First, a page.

Georgetown Law
Georgetown Law Library

Canadian Legal Research

This guide details researching Canadian law at the federal and provincial level.

Canadian Constiutional Law

The development Canadian constitutional law has been heavily influenced by Canada's historical ties to the United Kingdom.  Just as the UK’s unwritten constitution is not embodied in a single document, Canada’s constitution is an amalgamation of codified acts and unwritten, but nevertheless legally binding, rules of constitutional practice known as conventions.

The components of the Canadian constitution are set forth in Section 52(2) of the Constitution Act of 1982, one of two core constitutional texts, the other being the Constitution Act of 1867 (originally enacted as the British North American Act).  The current constitution is particularly notable for its explicit recognition of the rights of Canada’s aboriginal peoples (First Nations) and for its commitment to reducing regional inequalities and disparities.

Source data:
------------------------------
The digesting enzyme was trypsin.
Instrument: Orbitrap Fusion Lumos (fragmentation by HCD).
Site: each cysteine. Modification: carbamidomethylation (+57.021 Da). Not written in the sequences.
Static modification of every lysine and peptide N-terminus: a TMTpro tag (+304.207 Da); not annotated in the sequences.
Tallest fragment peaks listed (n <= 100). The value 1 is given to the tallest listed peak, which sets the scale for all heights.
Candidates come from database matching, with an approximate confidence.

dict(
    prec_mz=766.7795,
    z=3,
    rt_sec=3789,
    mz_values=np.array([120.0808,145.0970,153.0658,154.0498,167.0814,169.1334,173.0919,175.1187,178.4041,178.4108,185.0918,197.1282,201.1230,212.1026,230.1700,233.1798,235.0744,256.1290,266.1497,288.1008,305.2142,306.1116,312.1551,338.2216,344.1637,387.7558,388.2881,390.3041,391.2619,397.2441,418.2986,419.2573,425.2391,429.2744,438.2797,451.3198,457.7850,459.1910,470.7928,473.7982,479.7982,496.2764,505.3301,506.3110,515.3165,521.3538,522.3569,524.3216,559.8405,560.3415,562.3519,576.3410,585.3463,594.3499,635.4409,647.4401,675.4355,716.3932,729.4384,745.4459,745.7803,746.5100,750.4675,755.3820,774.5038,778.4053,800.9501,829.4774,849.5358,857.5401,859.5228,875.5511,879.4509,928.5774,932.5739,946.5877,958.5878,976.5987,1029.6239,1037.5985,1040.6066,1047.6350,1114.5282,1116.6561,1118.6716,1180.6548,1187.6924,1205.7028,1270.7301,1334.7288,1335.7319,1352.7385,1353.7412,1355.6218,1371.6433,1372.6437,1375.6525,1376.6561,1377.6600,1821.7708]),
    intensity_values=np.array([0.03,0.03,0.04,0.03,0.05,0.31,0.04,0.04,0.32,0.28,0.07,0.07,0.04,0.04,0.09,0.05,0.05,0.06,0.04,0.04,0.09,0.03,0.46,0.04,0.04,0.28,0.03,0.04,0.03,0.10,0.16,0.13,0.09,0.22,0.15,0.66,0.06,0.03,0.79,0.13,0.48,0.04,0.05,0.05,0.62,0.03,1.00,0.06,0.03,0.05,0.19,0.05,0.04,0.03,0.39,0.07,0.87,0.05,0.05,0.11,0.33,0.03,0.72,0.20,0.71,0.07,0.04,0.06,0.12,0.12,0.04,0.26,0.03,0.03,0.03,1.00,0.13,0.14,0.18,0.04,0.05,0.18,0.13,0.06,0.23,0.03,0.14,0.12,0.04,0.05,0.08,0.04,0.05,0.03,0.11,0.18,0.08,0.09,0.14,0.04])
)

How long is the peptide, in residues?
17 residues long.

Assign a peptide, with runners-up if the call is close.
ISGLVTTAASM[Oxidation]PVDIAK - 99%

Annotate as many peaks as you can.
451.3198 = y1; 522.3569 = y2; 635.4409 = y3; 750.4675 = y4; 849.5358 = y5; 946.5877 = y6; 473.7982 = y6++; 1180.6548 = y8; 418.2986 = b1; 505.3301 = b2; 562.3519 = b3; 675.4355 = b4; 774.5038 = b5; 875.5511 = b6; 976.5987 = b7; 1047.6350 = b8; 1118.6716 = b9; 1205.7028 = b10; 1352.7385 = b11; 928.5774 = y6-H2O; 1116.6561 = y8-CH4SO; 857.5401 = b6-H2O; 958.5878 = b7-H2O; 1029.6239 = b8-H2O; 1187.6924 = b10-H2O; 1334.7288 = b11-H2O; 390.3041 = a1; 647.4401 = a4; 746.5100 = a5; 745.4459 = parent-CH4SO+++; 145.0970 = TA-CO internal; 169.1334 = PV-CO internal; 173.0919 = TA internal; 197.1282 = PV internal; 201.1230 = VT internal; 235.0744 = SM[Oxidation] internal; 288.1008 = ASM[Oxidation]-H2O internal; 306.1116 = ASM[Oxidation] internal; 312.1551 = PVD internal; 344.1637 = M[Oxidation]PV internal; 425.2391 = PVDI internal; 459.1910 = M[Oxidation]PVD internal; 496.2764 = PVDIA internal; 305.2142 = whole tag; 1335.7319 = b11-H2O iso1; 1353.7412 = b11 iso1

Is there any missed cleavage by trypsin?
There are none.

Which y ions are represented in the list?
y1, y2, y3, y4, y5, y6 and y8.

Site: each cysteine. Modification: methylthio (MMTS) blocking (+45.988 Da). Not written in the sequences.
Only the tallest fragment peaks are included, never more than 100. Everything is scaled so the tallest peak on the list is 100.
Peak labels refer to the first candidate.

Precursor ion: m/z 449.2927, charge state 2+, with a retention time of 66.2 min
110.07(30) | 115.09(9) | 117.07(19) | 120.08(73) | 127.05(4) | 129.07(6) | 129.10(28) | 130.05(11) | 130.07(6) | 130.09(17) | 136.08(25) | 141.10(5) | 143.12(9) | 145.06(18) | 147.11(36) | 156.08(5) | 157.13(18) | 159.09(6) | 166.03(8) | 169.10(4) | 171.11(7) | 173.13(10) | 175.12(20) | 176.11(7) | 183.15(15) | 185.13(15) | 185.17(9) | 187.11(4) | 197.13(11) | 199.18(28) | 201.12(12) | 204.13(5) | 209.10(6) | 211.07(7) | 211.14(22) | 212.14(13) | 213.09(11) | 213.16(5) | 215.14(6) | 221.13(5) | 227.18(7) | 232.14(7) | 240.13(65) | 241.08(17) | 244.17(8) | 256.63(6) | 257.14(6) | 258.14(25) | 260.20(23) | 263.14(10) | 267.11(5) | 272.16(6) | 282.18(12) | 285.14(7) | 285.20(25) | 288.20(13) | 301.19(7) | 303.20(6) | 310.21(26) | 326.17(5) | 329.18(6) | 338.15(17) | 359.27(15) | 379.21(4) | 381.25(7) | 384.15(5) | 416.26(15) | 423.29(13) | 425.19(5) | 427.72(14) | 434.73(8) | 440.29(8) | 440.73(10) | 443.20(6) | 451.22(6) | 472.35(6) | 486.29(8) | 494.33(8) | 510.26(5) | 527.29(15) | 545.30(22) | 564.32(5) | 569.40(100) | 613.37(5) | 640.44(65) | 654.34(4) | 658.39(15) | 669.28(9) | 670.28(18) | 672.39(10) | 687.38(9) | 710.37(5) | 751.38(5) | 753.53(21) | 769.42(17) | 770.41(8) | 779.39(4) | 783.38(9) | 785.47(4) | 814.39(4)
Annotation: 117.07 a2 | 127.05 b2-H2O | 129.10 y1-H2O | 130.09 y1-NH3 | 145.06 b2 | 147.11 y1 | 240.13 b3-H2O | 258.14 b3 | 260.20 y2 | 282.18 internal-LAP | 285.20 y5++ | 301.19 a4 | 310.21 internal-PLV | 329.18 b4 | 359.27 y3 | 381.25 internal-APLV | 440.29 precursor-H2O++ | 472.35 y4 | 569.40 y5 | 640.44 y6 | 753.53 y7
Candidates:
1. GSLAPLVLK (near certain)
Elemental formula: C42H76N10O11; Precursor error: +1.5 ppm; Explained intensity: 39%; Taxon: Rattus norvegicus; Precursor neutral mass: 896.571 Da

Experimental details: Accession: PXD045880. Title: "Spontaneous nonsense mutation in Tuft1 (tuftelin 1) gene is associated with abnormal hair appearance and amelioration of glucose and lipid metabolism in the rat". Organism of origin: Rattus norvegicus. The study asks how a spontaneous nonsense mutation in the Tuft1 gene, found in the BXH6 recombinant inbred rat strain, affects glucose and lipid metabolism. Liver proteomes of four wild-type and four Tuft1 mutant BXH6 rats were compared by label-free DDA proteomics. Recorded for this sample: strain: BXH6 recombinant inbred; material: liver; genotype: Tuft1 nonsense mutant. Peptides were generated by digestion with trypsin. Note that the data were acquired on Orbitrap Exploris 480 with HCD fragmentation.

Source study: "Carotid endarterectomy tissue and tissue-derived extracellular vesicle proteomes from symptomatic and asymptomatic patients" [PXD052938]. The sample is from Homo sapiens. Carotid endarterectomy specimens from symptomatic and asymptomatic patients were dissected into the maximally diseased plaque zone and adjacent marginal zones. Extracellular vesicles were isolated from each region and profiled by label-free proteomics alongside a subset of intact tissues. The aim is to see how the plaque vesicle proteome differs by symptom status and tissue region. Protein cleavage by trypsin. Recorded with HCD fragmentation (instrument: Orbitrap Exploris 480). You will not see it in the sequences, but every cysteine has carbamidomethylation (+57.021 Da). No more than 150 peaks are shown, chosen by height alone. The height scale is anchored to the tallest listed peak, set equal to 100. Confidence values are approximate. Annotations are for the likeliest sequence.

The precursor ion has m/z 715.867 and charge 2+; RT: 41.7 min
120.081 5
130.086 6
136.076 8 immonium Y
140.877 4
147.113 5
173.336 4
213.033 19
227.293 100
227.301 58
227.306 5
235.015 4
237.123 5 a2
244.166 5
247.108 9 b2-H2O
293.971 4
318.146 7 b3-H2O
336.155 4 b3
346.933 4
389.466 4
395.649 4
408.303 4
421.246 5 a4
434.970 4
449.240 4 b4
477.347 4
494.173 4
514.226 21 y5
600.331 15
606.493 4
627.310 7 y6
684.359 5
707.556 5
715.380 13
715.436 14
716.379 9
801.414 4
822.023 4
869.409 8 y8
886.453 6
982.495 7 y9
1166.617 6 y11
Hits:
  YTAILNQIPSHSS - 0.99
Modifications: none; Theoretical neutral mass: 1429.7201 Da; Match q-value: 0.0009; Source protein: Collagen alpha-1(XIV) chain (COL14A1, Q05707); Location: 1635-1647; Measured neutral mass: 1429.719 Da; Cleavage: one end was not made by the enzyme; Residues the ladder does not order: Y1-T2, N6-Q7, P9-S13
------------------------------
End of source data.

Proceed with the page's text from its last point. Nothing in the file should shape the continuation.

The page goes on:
Electronic Access to Core Constitutional Texts

The Justice Laws website of Canada's Department of Justice provides electronic access to the following core constitutional texts:

In-Depth and Specialized Resources

Find More Books on Canadian Constitutional Law

To locate additional materials on about Canadian constitutional law, search the Georgetown Law Library's online catalog by keyword or by title.  Or search by subject using one of the following subject headings: 

For greater precision, use the Advanced Search template and search for a subject heading in combination with one or more keywords.

Questions? Need Help? Contact the International & Foreign Law Department.

International & Foreign
Legal Research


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